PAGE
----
(EnviroNews World News) — On the morning of November 6, 2015, President Barack Obama stood before the media in Washington D.C. to express his support for the State Department’s most recent decision — an all-out rejection of the proposed fourth and final leg of the Keystone XL Pipeline.
The project has arguably been the most controversial and hotly contested environmental issue in U.S. history, and has been lagging on for years — but today, in front of the podium with Secretary John Kerry and Vice President Joe Biden, Obama put an end to the project — mostly likely once and for all.
CNN reported, “Kerry’s determination spells almost certain death for the massive project, a seven-year political fight that has pitted oil companies and Republicans against environmentalists and liberal activists.”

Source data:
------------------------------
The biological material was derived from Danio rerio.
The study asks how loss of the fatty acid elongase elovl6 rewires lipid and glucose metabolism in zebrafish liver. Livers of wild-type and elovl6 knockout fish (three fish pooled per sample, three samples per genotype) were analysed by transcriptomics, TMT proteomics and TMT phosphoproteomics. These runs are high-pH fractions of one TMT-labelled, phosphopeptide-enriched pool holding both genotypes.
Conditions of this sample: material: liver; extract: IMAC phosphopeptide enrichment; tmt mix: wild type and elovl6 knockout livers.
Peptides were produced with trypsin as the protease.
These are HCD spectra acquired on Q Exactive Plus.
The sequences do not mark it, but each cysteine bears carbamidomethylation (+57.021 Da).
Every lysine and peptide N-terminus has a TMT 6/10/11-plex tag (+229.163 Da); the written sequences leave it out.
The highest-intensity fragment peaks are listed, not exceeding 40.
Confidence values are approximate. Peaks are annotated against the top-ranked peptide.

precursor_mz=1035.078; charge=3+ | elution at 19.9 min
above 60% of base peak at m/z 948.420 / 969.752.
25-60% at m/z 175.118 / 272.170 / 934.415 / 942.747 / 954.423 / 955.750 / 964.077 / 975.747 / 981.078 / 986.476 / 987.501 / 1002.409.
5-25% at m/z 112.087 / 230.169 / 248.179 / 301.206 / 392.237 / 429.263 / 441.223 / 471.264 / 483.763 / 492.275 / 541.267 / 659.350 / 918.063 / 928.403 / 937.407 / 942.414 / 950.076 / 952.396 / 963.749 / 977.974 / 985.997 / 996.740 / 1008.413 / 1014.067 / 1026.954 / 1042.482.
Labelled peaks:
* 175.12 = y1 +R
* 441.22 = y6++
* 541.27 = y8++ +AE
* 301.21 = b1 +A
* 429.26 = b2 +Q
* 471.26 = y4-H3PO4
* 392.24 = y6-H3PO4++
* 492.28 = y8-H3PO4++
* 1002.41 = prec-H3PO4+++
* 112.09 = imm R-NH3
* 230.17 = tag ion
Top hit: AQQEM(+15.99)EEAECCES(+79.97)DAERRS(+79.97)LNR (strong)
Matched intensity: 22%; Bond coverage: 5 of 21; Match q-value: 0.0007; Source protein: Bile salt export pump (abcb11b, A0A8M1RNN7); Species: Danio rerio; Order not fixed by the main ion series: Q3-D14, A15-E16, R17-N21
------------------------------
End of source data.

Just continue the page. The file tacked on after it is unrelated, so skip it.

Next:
TransCanada, the applicant behind the proposal, must have smelled the State Department’s decision coming, as it put in a request to suspend the permitting process on Monday, citing issues on the ground in the state of Nebraska as the reason. Apparently, the White House, nor the State Department bought that bag of goods and responded by killing the project for good.
Regarding TransCanada’s request for a timeout, on Tuesday, White House Press Secretary Josh Earnest said, “there may be politics at play,” insinuating that TransCanada may have been attempting a stall tactic in order to put the decision over to a pro-Keystone, GOP president — should one capture the White House in the upcoming election.
Earlier in the week, Kerry had countered by cutting TransCanada off at the pass by rejecting the request to pause the application process — and today, the Secretary delivered what will almost certainly be the final deadly blow to the embattled project.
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